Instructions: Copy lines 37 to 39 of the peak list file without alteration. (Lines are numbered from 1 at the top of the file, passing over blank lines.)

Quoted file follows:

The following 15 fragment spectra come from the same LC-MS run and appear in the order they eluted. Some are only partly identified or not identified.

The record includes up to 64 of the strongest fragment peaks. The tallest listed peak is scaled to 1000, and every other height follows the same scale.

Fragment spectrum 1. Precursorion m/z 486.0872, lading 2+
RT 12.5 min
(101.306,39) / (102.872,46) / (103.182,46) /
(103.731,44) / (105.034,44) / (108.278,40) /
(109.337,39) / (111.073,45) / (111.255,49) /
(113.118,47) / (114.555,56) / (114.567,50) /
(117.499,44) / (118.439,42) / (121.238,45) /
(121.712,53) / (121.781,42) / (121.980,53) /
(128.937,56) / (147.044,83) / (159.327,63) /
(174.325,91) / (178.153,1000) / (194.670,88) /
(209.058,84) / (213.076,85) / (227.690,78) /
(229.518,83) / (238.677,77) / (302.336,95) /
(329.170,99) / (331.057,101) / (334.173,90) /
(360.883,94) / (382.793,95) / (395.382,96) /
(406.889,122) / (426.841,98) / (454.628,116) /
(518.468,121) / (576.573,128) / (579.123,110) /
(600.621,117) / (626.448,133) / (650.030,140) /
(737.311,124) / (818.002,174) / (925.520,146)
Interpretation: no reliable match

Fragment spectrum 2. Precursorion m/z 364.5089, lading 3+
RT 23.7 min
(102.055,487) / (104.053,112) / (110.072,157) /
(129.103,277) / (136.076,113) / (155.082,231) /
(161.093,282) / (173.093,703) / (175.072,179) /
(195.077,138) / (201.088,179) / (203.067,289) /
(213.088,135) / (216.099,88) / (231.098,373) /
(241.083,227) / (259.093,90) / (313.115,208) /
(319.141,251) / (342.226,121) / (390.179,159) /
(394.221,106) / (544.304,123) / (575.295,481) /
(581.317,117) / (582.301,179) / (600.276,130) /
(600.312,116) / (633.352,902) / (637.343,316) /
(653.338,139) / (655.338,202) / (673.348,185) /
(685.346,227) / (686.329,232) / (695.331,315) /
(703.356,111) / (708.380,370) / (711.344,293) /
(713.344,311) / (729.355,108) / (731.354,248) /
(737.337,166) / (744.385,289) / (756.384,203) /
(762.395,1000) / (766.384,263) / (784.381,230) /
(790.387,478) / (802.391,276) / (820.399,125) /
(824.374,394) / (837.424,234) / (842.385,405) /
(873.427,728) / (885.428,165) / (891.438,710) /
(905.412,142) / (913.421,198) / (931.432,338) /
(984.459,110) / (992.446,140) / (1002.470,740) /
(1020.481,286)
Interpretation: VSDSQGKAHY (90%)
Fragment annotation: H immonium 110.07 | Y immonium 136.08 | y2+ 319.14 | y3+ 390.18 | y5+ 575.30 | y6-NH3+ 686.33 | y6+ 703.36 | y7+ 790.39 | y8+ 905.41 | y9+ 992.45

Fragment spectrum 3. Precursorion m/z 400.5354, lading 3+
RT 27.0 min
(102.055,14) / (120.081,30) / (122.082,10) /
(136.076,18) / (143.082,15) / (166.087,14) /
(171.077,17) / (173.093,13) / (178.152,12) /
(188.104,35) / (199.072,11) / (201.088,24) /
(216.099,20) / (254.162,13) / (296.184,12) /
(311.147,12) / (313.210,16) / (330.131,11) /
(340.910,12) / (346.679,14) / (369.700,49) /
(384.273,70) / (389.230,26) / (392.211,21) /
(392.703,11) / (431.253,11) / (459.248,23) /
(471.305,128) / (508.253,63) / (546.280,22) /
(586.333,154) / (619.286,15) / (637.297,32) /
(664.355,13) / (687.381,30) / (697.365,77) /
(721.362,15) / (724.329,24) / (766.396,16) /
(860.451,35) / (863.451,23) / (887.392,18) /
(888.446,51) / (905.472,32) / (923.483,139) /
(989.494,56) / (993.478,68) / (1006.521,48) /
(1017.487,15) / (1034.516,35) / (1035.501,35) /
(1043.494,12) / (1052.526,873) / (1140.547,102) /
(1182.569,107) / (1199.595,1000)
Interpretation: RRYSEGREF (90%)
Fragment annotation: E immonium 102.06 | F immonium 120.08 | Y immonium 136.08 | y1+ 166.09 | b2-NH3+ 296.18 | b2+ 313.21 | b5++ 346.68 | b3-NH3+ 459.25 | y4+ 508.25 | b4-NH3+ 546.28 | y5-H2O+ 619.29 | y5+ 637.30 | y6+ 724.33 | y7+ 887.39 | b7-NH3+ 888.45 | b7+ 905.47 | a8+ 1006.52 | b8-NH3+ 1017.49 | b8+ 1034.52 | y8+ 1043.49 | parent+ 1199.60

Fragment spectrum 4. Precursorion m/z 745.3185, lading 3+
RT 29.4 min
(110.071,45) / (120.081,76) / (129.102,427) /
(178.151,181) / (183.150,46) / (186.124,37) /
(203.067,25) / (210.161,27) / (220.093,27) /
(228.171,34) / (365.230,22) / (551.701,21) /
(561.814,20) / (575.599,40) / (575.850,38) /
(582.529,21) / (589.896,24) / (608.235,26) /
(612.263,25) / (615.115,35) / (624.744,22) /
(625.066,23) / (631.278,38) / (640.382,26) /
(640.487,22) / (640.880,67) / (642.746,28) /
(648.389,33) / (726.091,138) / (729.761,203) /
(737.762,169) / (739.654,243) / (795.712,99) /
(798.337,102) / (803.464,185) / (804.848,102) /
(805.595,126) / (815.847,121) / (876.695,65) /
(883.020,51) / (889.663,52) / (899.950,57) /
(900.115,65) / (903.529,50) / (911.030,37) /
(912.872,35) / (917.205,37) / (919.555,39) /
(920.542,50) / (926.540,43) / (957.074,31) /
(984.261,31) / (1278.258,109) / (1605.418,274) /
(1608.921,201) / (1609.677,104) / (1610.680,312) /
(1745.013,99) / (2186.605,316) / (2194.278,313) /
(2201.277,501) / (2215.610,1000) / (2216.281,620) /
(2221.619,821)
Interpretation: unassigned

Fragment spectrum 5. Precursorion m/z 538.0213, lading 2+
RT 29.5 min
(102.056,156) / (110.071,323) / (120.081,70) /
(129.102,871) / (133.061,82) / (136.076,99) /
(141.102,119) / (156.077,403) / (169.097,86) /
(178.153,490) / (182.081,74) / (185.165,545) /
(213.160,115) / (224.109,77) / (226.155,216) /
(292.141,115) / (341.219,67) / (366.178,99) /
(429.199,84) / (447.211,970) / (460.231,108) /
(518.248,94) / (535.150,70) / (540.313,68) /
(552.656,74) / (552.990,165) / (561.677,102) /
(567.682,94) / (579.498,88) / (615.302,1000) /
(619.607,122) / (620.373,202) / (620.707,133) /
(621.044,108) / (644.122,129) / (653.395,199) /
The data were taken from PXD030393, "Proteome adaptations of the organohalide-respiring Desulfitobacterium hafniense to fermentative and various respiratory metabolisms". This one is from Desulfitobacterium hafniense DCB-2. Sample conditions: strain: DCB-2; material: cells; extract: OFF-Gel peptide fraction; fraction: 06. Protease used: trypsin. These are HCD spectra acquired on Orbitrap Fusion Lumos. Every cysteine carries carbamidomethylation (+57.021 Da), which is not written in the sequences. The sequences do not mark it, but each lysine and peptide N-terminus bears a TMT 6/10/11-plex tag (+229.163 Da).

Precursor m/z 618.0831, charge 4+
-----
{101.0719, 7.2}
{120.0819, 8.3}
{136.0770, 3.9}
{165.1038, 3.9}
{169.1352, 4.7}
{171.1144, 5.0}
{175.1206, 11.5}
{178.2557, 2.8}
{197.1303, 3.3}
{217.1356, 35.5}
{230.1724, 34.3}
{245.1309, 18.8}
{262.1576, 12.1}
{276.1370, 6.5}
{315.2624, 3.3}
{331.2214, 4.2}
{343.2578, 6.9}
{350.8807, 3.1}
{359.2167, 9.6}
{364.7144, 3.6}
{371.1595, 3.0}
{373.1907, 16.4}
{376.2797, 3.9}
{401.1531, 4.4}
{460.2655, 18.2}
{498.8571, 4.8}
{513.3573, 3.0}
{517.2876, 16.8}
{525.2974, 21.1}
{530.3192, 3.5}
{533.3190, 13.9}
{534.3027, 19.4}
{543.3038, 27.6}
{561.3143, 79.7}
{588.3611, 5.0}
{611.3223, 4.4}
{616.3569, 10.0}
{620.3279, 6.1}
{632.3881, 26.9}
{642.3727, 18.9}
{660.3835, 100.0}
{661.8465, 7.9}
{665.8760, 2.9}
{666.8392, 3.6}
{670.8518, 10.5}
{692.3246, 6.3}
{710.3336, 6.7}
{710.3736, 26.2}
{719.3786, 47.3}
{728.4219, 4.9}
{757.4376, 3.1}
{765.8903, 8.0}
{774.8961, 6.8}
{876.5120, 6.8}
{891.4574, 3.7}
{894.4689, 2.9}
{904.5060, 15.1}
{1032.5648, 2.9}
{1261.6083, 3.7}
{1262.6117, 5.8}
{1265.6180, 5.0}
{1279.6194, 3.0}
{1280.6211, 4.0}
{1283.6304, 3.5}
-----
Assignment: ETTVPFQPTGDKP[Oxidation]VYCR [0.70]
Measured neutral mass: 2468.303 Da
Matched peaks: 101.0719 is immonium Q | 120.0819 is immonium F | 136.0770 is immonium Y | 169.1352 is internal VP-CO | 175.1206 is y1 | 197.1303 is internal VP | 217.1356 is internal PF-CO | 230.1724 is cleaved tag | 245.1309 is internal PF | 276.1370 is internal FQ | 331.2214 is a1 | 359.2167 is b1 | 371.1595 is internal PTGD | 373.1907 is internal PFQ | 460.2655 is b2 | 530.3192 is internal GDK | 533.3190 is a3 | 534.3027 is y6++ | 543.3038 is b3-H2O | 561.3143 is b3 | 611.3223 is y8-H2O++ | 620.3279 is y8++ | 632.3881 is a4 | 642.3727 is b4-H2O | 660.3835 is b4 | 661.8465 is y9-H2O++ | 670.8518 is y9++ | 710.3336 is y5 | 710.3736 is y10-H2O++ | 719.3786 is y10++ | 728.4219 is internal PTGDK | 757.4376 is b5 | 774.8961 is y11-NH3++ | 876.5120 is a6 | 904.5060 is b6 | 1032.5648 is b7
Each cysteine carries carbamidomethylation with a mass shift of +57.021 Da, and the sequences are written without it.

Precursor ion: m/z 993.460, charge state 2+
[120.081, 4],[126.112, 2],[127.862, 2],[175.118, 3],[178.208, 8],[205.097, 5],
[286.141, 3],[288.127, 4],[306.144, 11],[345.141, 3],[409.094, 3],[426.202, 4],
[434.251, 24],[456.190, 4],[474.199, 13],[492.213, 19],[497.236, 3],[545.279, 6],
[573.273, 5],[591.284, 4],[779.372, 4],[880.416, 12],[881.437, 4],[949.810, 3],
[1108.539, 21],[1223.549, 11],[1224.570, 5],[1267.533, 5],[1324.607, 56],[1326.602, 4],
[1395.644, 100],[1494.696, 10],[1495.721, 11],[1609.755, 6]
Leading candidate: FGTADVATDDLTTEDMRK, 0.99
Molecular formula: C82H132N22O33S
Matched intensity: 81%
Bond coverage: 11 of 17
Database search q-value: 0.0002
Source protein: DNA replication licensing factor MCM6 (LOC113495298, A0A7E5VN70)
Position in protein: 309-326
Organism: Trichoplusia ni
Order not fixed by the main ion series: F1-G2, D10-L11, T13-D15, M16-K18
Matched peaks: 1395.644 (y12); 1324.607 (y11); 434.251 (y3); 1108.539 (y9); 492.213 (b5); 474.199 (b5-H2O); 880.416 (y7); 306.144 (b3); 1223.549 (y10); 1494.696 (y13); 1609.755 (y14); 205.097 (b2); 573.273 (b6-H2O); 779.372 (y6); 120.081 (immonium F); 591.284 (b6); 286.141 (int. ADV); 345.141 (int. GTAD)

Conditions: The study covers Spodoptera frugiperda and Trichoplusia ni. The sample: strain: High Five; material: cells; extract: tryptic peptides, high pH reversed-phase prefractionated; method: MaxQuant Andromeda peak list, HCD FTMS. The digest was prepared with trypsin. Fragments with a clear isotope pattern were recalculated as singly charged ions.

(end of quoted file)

(713.344,311) / (729.355,108) / (731.354,248) /
(737.337,166) / (744.385,289) / (756.384,203) /
(762.395,1000) / (766.384,263) / (784.381,230) /